robo_dev
robo_dev

Bluetooth uses only 1mw, versus around 400mw for most 3G phones. Also, a Bluetooth headset is not in 'constant communication', as it only periodically polls the handset, to save power. (sniff, hold, park modes). Don't forget, too, that the device is frequency hopping, so it's not putting out that wee-little 1mW on any one frequency, it's jumping around.

dina04
dina04

Just like the tobacco companies have hidden the dangers of smoking, so does the cell industry. Money talks and idiots die. People will not give up something they love regardless of damaging their health. Amazingly parents buy these dangerous phones for their children--clueless. Why even take a chance? Profit driven only, never concerned with safety and risk. We pay them to hurt our health!

wdewey@cityofsalem.net
wdewey@cityofsalem.net

We will just start mining old dump sites which usually contain higher concentrations of metals than most mines do. Bill

ewing.le
ewing.le

I agree that the purchasers of cell phones and other personal electronic devices should have radiation intensity level information and its peak wavelength or frequency (both in-use and stand-by modes) stated by the manufacturer. Because most of these are held near the head or carried in a pocket the normal radiation field at the surface of the device would be a good point of easy comparison. This together with the maximum field in any direction should be sufficient. The problem with the current list is that it very likely DOES NOT refer to radiation at all, but to the batteries in the cell phones. Watts/Kg is the typical way to rate the power to weight capacity of batteries, not EM radiation. As you correctly observed the stated measurements make no sense as a radiation intensity, or radiation power density (that would be W/cm^3). I know it looks like a mixture of MKS and CGS units, but W/cm^2 is a very common unit as is W/cm^2/sr for radiance.

wdewey@cityofsalem.net
wdewey@cityofsalem.net

The weight of the cell phone is not used to calculate W/KG. It is how much energy is absorbed by an object (in this case a persons head). So think about it as how much energy your head is absorbing. Bill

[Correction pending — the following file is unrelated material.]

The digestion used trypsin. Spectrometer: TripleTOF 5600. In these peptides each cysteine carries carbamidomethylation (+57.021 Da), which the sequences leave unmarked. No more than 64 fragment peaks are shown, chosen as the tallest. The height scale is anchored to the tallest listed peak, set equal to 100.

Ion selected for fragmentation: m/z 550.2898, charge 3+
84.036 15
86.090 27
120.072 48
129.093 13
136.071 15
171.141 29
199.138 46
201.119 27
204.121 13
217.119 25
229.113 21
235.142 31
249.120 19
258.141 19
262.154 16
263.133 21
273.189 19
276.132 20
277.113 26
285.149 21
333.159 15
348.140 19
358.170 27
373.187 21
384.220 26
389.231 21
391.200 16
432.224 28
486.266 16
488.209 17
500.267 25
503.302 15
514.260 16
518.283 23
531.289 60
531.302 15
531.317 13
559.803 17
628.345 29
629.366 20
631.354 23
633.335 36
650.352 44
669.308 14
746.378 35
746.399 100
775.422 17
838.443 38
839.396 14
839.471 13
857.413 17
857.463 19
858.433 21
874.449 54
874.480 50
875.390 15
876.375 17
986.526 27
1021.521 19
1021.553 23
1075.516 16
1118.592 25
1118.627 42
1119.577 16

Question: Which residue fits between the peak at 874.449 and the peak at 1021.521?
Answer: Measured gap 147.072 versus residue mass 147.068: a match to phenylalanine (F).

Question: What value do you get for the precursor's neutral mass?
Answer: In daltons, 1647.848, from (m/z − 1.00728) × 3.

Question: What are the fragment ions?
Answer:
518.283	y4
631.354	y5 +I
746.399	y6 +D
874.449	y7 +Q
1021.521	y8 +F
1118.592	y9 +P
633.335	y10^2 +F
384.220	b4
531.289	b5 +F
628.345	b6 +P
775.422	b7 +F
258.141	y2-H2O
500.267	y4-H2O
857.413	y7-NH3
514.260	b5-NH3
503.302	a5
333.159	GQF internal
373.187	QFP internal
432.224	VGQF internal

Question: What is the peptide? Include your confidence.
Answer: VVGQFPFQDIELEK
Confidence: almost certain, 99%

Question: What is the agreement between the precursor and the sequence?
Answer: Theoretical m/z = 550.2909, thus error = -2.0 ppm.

salisburyw
salisburyw

I suspect that for the general user who is not a scientist or math guru, that the relation between radiation density and the weight of the device is more useful than a more scientifically precise measure such as watts per square meter -- just because it is something that the consumer can more easily relate to -and- it still relates to a measure of density. [BTW, how many m^2 are there between the ear and the brain?]. It also seems to me that comparable analogies of this measure could be a gun hurling a relatively small projectile into an object versus a small child hurling a marble at the same object -- which will do the most damage? The issue relating microwave cooking versus cell phone emission seems to overlook the issue of "light diffusion" as distance increases. I vaguely recall a story some years ago about a grandmotherly type lady trying to dry her pet poodle by placing it in a microwave over -- needless to say the poodle didn't survive the experience. There seems to be a credible relation between that and the "high density of cell phone emission and smalll distance between the cell phone and critical body parts -- at least enough to ask that more serious studies be done -and- the questions to be taken seriously -and- appropriate precautions to be implemented until the questions are resolved. [BTW, are the general consumers serving as unwitting experimental objects, since the type of illnesses being discussed take decades to show there effects?] The question of shielding cell phone emission is an interesting aspect of the issue -- the transmission strength automatically increased by the device because it detects that the connection is not "getting out". The suggestion to direct the radiation away from the body should be actively pursued. ["Think responsibly" -or- have a "designated thinker" :)] That's my 2 cents worth. Have a good day.

LocoLobo
LocoLobo

I don't weigh out X grams of phone to hold to my head. I use exactly 1 cell phone at a time. The real question is how much total radiation am I absorbing from that phone? And how dangerous is it really?

vucliriel
vucliriel